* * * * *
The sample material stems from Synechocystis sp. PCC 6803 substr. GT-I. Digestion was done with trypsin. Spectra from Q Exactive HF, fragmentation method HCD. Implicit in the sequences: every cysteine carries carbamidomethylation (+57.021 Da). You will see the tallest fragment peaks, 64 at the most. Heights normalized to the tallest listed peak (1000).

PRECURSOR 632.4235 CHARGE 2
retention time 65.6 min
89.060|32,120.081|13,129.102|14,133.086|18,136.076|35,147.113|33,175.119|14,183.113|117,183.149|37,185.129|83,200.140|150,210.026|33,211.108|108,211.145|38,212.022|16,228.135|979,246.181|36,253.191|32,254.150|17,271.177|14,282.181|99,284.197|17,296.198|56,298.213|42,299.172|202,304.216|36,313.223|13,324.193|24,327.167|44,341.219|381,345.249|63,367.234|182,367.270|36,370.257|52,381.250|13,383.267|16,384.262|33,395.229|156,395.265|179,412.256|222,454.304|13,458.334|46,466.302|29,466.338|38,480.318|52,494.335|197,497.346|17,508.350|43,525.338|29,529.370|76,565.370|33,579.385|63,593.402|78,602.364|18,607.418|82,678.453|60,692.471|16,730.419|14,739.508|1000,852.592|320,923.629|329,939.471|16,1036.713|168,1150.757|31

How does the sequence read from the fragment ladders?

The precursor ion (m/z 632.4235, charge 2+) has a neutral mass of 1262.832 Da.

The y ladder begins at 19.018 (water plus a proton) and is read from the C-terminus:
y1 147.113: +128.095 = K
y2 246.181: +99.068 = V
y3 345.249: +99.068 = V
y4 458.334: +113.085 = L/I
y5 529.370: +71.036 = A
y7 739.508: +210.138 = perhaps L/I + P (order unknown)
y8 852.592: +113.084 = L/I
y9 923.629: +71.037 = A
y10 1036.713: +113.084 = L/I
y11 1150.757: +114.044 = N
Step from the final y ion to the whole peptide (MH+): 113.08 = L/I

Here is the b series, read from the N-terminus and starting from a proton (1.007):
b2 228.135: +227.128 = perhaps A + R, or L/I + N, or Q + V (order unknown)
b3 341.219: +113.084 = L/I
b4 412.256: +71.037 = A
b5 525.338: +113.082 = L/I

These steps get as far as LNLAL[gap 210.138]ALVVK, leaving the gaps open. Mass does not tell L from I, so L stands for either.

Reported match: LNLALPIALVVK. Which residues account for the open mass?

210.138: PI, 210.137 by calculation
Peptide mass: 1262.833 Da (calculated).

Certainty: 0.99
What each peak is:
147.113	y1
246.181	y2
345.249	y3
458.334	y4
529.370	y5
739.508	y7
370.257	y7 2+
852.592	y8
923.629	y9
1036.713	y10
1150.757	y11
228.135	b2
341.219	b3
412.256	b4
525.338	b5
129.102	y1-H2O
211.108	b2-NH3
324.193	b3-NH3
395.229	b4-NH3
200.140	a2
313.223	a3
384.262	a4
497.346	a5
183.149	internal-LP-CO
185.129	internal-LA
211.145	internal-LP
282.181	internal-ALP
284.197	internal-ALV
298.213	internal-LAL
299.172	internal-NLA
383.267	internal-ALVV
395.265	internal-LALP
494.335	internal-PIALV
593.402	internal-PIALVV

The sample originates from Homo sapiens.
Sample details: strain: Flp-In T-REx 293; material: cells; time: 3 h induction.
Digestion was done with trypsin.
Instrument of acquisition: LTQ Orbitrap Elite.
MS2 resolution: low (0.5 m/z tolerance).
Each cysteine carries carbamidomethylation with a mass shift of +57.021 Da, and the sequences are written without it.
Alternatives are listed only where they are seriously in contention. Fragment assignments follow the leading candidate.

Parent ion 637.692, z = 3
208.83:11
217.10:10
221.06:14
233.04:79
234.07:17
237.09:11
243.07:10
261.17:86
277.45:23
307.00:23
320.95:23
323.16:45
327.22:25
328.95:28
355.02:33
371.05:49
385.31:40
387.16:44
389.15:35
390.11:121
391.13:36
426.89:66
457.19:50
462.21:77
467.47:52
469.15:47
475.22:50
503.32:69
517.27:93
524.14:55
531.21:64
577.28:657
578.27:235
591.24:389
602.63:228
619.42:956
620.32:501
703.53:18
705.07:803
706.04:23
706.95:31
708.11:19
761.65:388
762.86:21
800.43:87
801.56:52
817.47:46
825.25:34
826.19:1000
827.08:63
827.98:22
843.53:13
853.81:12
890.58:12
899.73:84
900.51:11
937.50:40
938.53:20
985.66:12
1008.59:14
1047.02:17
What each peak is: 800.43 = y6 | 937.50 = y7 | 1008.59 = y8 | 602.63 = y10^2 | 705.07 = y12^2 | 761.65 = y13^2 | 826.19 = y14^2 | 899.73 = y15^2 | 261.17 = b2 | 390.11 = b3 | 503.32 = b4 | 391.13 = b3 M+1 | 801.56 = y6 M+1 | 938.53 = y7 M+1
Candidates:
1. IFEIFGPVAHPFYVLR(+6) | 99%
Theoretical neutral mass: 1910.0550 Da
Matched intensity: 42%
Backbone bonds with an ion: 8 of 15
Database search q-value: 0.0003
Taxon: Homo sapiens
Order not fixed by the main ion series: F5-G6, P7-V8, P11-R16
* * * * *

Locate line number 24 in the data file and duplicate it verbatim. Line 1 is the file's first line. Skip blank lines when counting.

These steps get as far as LNLAL[gap 210.138]ALVVK, leaving the gaps open. Mass does not tell L from I, so L stands for either.